I would pair the Noble Baron with some wood fire baked meatballs in marinara, layered over some fresh spaghetti (al dente).

All in all, I enjoyed this showing from Chateau Tanunda.  Sure, there is room for growth, development and refinement in these wines, but it looks like they are headed in the right direction.  These are wines with great value for money. I look forward to trying them in future vintages and learning how they develop.

You can catch other bottle notes and pictures on my twitter account - please drop in and follow @BruisedGrape .  Your comments are always appreciated!

Disclosure:  Media samples were provided by Banfi wines for the review process.

Comments

Popular posts from this blog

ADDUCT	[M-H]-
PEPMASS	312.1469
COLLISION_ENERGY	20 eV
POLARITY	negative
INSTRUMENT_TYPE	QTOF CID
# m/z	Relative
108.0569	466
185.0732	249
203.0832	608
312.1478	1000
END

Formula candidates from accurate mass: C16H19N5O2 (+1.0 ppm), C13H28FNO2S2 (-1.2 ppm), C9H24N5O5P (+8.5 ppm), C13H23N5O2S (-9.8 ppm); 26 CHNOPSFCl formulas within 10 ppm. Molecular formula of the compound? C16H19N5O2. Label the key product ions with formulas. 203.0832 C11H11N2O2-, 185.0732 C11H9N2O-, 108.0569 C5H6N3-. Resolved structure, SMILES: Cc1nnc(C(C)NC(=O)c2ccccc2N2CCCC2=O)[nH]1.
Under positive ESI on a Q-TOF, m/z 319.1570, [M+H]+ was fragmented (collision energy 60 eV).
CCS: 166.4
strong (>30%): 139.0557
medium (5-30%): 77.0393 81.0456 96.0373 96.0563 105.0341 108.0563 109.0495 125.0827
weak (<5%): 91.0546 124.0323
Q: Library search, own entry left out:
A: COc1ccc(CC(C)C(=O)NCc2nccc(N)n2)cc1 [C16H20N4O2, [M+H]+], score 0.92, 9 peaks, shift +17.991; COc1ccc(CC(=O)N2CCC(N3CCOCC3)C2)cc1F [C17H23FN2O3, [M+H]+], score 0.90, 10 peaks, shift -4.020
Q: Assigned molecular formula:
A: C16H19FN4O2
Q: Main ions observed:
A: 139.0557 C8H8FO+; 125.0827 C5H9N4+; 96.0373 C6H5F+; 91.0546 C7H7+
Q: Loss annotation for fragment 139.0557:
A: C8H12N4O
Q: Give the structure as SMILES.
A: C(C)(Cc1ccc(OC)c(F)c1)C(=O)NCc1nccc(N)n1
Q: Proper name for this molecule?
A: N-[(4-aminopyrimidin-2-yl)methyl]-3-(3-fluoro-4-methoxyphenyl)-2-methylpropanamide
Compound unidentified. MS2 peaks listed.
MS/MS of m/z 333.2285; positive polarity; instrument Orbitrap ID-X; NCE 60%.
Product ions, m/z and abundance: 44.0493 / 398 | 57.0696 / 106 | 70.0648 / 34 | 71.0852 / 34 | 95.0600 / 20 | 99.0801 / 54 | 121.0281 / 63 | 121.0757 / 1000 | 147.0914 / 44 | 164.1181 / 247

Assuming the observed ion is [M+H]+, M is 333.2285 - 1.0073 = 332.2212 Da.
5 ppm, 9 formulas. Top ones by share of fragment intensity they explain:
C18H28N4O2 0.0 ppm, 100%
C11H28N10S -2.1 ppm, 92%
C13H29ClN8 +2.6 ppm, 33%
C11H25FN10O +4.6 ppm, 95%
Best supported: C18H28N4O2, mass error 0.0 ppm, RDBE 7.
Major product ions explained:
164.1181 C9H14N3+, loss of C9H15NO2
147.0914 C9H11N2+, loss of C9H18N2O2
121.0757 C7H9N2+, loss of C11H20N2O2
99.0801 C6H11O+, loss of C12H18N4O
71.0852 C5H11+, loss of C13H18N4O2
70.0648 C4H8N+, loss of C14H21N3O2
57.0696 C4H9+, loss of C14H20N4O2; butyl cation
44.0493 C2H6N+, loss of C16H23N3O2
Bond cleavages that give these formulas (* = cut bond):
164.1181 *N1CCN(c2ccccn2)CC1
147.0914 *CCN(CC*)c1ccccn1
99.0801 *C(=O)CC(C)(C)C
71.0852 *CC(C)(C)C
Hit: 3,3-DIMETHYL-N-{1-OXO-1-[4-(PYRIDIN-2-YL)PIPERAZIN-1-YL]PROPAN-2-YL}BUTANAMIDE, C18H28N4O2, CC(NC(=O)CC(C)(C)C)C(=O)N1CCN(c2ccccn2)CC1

Champagne Uncorked: A Visit to Champagne Louis Roederer

“I'll drink your champagne. I'll drink every drop of it, I don't care if it kills me.”  ― F. Scott Fitzgerald, Gatsby Girls
My first trip to Champagne, was for me, a complete success. I came away from the trip with a brand new appreciation and a deeper desire to get to know it so much better. With each trip to France, I come away with a profound new respect for the country and its people. I've become a Francophile. A place, I barely knew or understood twelve years ago, back before I started this wine journey I'm currently on. I know this will sound cliched, but I like to think of wine as a journey, it's not a destination.

Each stone you overturn on the pathway to discovery develops greater understanding and appreciation not only for the wine but for the great folks behind these labels, who bring great traditions and passion to the table. It's evident in what they say, how they say it and oh-so-evident in the final product, passion is a sure 'seller' a…

Five Last-Minute Thanksgiving Wine Buys

"The three things that make a vineyard great are the climate, the soil, and the exposure. Bien Nacido Vineyard ~ James Ontiveros